Cobia are migratory fish that can be found inshore and offshore. Inshore, anglers find these fish in bays, rivers and along the beaches. Cobia are usually targeted inshore under rays and schools of bait fish. It is common to see cobia swimming underneath rays inshore and nearshore. Offshore, cobia can be found on reefs and wrecks, although, some cobia will be found near the surface under rays and balls of bait fish just like you see them inshore.
How to Catch Cobia
You can fish for cobia with a bottom rig or by sight fishing for them on the surface. If you find these fish feeding near the surface, there is no need for a weight. Just throw a live bait fish on a hook and let it swim freely. If the cobia is hungry, it won’t take long for them to strike the bait. The best baits to catch cobia are live baits such as crabs, shrimp, pinfish, mullet and other small bait fish. Cobia aren’t too picky when it comes to eating, so most bait fish will work for cobia.
Cobia taste excellent and there are many recipes that you can find to prepare your catch.
Cobia can be found throughout the inshore waters. One of the most popular ways to fish for cobia inshore is to sight fish for them on the flats. Cobia can often be found swimming under rays on the shallow water flats. Anglers look for rays and once they find them, it is common to see a cobia or two hiding underneath the ray. You will not always find cobia under the rays, but at times, you can find several fish under them. Cobia are not too picky when it comes to what they eat. Crabs and most small bait fish will draw a strike from these cobia. Lures such as jigs, crankbaits and soft plastic baits will also work for cobia.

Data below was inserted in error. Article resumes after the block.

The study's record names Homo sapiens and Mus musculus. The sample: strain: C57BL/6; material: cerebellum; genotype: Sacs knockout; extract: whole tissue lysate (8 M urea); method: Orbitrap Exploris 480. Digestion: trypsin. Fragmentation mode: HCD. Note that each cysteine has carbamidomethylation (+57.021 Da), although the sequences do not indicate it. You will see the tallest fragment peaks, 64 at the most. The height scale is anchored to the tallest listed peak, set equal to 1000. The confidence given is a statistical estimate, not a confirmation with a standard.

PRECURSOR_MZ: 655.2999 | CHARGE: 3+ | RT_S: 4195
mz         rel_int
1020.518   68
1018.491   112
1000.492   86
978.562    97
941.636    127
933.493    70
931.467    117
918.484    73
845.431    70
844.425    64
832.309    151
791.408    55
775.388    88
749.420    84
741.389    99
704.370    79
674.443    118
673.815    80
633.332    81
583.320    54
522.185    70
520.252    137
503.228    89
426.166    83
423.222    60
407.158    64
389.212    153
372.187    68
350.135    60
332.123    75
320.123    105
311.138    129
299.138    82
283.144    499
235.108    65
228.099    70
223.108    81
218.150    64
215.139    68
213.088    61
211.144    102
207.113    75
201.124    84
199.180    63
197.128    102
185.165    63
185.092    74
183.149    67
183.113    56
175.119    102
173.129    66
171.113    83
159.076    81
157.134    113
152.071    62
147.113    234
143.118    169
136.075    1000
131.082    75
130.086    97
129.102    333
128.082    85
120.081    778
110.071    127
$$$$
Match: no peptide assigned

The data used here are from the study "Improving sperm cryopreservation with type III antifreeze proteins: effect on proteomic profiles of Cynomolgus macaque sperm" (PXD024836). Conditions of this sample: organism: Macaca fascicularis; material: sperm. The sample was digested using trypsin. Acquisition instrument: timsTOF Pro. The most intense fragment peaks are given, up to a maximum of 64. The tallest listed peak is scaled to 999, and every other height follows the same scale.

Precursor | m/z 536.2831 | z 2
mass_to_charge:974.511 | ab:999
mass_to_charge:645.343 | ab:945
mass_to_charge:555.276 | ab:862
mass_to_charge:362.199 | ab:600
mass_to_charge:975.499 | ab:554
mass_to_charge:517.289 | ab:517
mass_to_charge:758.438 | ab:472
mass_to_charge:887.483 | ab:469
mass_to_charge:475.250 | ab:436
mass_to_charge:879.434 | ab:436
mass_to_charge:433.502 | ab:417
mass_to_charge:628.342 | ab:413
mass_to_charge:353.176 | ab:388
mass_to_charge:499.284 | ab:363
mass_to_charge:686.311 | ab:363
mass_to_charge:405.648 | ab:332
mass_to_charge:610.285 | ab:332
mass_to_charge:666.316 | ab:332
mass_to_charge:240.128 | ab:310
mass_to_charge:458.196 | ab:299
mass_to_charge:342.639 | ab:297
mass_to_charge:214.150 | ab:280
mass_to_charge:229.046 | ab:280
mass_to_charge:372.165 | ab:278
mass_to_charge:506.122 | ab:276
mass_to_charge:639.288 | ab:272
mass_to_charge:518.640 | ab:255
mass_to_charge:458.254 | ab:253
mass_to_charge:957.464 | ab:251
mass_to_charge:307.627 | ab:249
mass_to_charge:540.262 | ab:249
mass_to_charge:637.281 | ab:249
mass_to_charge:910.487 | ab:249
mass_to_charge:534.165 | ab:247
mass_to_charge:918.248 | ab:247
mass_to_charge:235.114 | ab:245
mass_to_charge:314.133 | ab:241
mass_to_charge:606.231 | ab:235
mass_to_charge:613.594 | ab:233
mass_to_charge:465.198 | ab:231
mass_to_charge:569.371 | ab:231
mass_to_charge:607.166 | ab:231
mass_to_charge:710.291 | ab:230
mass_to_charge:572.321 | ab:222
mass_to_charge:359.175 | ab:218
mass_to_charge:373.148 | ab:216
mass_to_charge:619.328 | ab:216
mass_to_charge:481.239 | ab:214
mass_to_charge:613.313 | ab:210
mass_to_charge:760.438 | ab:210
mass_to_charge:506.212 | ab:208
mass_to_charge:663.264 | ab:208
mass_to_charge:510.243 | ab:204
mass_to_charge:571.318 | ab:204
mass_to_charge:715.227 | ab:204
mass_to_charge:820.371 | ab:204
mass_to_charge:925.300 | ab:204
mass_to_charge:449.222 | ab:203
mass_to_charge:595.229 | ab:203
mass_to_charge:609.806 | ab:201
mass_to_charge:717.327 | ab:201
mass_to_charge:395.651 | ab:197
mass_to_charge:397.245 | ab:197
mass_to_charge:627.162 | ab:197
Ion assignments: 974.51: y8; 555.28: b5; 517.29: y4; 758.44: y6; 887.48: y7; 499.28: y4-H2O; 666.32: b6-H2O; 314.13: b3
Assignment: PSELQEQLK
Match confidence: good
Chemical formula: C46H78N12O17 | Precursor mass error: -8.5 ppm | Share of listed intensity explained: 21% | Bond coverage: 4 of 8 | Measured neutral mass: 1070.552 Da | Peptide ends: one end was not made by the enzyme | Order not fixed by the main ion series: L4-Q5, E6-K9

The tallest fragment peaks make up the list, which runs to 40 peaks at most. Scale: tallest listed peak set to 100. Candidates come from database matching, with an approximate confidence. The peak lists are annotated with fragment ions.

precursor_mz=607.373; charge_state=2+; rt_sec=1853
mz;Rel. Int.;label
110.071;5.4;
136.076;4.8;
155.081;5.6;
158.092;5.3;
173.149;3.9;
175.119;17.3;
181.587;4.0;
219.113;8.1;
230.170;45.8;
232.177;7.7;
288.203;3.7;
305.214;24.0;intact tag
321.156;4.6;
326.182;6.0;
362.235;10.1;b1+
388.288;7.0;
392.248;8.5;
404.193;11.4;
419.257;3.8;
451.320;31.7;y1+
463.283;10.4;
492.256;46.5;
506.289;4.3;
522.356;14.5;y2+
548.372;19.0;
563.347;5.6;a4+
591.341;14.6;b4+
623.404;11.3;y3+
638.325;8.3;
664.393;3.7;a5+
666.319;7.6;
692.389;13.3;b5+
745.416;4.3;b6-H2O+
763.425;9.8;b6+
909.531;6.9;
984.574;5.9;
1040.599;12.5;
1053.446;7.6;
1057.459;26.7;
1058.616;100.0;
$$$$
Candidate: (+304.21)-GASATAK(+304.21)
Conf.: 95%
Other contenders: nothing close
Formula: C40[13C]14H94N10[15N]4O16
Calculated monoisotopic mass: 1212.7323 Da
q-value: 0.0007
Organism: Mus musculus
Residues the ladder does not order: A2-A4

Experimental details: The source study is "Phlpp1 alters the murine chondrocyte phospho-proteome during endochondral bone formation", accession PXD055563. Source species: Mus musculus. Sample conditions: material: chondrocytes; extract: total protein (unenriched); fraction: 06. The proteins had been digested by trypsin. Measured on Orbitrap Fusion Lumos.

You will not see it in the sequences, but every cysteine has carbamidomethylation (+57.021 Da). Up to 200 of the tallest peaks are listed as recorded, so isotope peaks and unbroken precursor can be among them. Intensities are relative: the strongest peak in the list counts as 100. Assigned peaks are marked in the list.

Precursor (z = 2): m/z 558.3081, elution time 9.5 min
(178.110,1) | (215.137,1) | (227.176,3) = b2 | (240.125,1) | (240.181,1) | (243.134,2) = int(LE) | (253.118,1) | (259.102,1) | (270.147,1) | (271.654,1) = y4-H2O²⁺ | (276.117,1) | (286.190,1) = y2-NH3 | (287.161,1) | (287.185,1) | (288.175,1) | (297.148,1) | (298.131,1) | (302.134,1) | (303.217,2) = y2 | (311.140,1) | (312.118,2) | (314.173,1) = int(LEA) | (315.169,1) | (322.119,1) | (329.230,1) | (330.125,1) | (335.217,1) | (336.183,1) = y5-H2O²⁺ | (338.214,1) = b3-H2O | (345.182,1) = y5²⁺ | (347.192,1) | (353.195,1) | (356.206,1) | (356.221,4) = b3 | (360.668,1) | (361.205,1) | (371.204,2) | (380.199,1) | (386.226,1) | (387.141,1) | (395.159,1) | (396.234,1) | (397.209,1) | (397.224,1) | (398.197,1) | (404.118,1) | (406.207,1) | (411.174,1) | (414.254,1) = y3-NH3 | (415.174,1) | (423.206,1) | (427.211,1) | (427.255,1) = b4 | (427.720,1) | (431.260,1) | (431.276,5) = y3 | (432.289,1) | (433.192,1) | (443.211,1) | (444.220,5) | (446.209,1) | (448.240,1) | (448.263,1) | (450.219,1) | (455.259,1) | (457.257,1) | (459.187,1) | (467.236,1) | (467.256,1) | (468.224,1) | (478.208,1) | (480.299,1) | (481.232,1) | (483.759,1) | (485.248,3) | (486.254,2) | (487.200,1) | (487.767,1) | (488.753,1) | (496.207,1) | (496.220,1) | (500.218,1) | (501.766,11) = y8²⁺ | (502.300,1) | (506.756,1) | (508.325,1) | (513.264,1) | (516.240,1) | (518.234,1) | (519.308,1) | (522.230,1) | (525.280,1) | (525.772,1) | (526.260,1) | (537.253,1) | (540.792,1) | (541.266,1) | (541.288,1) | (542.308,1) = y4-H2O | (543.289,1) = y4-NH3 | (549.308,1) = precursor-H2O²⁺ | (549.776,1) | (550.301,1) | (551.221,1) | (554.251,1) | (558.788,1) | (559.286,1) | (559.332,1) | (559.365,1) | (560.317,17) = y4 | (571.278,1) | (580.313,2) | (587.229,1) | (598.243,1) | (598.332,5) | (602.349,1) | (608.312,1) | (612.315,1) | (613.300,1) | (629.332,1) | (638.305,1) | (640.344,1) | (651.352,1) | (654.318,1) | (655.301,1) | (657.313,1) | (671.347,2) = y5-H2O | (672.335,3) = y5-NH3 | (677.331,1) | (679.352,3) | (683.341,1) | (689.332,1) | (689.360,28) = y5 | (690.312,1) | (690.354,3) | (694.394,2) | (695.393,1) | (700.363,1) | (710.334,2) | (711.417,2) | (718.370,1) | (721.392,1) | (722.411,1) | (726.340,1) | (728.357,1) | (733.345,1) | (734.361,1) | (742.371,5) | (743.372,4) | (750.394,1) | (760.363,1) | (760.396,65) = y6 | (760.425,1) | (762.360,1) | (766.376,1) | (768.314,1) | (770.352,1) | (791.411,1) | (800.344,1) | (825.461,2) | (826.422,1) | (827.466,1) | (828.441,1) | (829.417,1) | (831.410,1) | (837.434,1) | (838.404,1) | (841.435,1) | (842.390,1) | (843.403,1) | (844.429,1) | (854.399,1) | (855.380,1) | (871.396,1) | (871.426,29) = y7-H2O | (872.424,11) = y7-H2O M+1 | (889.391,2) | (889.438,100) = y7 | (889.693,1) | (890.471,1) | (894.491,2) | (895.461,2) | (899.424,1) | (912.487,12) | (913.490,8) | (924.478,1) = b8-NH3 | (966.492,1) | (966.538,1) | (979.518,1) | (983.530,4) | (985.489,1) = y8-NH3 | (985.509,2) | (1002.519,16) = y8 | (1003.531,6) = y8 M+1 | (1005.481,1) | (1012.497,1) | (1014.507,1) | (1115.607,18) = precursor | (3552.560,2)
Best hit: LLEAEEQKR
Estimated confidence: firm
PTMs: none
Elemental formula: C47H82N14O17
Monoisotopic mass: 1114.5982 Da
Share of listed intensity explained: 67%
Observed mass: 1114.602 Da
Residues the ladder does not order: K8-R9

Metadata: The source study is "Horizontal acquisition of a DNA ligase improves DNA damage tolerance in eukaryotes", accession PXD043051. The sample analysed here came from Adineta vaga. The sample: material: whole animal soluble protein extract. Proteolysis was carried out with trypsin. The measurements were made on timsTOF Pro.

Cobia can be caught offshore throughout the water column. You can find cobia on the reefs and wrecks that will also hold grouper and snapper. When fishing near the bottom with live bait fish on the reefs and wrecks, don’t be surprised if you run into some cobia. Just remember, cobia are migratory fish that are mostly caught from late spring through summer. If you are fishing offshore and you spot a ray or a big ball of bait fish during this time of year, there is a good chance that some cobia will be around. If you make sure that you have a rod ready for fishing just below the surface, you will be ready when you run into a ray or a school of bait fish. You never know when you may run into them and if you do, they are fairly easy to catch with live bait. They also taste delicious, so it’s a good idea to have a rod ready for them just in case.
Cobia are often targeted at night from late spring through the summer off of bridges and piers. The key is to fish the bridges and piers that have good lighting. Even though, you can catch cobia at night in these spots, these fish are not nearly as abundant as some of the other fish that are caught from these spots. Most of the boaters like to target cobia during the day because the fishermen usually sight fish for them. Most of these anglers do not target cobia at night. If you can find the fish, they can be caught as they feed throughout the night.
Cobia are migratory fish and there been studies that have shown some fish moving as many as 15 miles per day over several months. Starting in the spring, cobia can be found migrating from south Florida up north along the Gulf Coast and along the Atlantic Coast up to the Carolinas. Some of the best fishing for cobia takes place in the nearshore waters from late spring through summer and these fish move into some of the most popular saltwater fishing destinations in the country.
Cobia spawn during the summer months at the mouths of bays and in offshore waters. At times, cobia can be found spawning in estuaries and shallow bays. Cobia can spawn between 15 to 20 times over the course of a few months.